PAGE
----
I have been asked to attend and take part in the CCPR review of regulatory burden on sport. Funnily enough this was one of the things I put into the Labour manifesto too – so once again there should be good cross-party support for anything that comes out of this review. The details are below, but at this stage I am looking for examples from sports clubs and organisations of burdens that could be lifted. As I am participating as Chair of Sport Strategic Partnership for Volunteers I am specifically interested in reducing burdens on our 4 million sports volunteers.
CCPR | Home | August 2010
CCPR has been asked by the Minister for Sport to undertake a review of bureaucracy as it affects sport, and those who run community sports clubs. The aim of this review is to complement and inform the sports policy objectives of the new coalition government. The review has been asked to work in tandem with the existing government reviews of vetting and barring and Lord Young’s Health and Safety Review. However the full range of regulatory burdens will be examined through a survey of clubs and national governing bodies which will be followed by a series of expert working groups. How will this affect sport and recreation?
The review is a great opportunity to formally highlight to government the problems affecting sport at its grassroots. The report will not only examine the issues, but offer positive policy recommendations which CCPR can continue to campaign on.What can our members do?CCPR is embarking on the first stages of research. Members can help by highlighting any areas of regulatory burden they wish us to examine, offering case studies and declaring an interest in sitting on expert panels. Please contact Syann Cox at firstname.lastname@example.org.
According to Channel 4 News hundreds of playground developments across England are up for the chop as part of the growing list of cuts. It looks like the Department for Education have put the brakes on the scheme we set up to deliver 1,500 new play areas. This was part of Labour’s £235m Playbuilder Scheme for community play.
Having worked with people representing the Play Industries I know there was criticism at the delays in getting round to fulfilling this pledge. It will now be a bit of a kick in the teeth for all those projects that were now looking forward to receiving their funding. Projects are not just delivered overnight – they take months of local consultation and planning. There are already about 2,000 playgrounds that have benefitted from the cash.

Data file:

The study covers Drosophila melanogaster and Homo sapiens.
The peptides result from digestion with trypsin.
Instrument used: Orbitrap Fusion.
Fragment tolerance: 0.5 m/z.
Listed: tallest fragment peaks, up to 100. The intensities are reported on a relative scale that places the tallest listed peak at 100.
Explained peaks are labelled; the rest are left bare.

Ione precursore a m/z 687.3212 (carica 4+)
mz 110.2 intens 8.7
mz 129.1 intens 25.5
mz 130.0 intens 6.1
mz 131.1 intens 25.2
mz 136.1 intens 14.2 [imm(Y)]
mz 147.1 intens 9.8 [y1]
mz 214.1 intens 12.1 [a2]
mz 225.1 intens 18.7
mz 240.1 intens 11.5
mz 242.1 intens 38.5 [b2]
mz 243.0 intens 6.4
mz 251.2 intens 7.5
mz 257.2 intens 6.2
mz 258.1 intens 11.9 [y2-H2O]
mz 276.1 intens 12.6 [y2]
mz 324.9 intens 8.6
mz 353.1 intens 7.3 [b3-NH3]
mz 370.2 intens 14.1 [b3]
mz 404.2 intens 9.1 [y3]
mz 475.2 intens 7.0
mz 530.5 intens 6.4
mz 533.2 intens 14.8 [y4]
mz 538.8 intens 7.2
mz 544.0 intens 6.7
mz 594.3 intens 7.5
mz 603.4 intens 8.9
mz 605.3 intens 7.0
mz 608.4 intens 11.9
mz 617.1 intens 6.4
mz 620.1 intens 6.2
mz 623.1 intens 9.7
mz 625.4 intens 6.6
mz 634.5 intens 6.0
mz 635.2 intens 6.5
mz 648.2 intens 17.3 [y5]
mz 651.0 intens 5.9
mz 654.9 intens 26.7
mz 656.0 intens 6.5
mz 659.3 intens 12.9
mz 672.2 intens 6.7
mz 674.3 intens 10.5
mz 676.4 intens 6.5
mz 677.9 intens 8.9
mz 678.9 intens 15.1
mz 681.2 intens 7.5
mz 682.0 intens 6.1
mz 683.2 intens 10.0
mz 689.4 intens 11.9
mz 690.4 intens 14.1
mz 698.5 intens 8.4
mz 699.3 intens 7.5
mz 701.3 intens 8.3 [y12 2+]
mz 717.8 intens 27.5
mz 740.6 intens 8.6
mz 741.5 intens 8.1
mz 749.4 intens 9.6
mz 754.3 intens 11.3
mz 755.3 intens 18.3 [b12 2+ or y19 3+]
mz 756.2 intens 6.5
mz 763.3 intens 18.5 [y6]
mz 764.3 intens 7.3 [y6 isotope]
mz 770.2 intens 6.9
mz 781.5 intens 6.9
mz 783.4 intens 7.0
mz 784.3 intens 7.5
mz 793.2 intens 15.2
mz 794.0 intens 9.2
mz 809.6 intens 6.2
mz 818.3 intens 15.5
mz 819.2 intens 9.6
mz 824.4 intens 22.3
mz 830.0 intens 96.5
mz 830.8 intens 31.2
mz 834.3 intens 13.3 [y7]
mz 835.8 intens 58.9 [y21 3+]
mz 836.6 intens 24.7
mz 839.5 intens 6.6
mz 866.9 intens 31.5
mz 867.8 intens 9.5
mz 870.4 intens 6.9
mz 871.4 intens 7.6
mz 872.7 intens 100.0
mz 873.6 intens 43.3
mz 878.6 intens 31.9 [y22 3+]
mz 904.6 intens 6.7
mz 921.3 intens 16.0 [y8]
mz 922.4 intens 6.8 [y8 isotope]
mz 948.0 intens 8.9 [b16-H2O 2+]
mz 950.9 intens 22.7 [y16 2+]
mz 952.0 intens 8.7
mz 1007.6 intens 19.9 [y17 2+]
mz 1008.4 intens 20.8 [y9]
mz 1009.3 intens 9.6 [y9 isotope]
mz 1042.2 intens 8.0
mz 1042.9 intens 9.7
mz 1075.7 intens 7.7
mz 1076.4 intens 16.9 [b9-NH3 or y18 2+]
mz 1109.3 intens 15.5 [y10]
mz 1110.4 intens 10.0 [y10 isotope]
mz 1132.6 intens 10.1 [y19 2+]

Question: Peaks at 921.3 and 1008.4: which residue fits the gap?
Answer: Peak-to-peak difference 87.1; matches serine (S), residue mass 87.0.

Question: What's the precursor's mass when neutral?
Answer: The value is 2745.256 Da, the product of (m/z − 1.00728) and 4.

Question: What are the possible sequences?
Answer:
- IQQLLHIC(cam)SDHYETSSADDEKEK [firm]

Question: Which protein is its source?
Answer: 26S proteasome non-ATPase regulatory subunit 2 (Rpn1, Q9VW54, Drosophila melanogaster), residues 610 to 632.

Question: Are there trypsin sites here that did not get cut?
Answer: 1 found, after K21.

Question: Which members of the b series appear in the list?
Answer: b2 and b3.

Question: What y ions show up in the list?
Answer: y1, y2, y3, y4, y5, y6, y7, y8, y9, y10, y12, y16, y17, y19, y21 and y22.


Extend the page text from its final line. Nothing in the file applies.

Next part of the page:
C4 News Story Video
It comes as no surprise that the following story has appeared again today. It looks like it is a story that will run and run. As other countries create tax free havens for sports stars our tax laws start to look out of date. Or do they? Should we be always chasing the tax free states in their quest for short term gain and profile. Perhaps as usual there is a compromise somewhere in the middle. I know the Treasury will not want to open up this issue too lightly. Where do we stop. How many exemptions for ‘visitors’ do we create.
To be fair we do need to do something. The rules as they stand do ‘over penalise’ visiting sports stars and we have created the special exemption for the 2012 Olympics. It was part of the 2012 Olympics Act I sat on…so it is possible.
I know the new Coalition government are as keen as the previous sports minister to sort this out…but the Treasury ahs even more say these days – so we will see how quickly this is resolved. I would love to be at those meetings again today!
Sport Industry Website story
The European Tour and Paul Casey have become the latest names to hit out at the UK tax rules, saying that they could deter the world’s top golfers from competing in the Ryder Cup at Celtic Manor in October.
Foreign stars are taxed both on their winnings from events in Britain and a portion of other income that is connected to their performance in the UK, including sponsorship and endorsements.
It has been reported that Tiger Woods will face a potential £1m bill if he is to play in the Ryder Cup.
Usain Bolt pulled out of the Grand Prix at Crystal Palace this weekend as he would end up losing money if he competed.
The tax situation is a big issue for the Ryder Cup because players receive no prize money and Mitchell Platts, European Tour director of public relations corporate affairs, commented: ‘These tax rules are discouraging leading sportsmen and sportswomen from competing in Britain.’
‘Our aim is to attract the best players to provide the best entertainment for our audiences in the UK. This tax rule is seriously hampering our efforts.’
Golfer Casey, who now lives in Arizona, said: ‘…I fear it will keep people away. I do think about it, I’m not a huge fan of paying through the nose for something. The Ryder Cup does seem a mad one as we don’t get paid. Yes, it would cause a stink.’
The rule has been waived for the London 2012 Olympics and the European Tour could ask for a similar relinquish on the rules in October.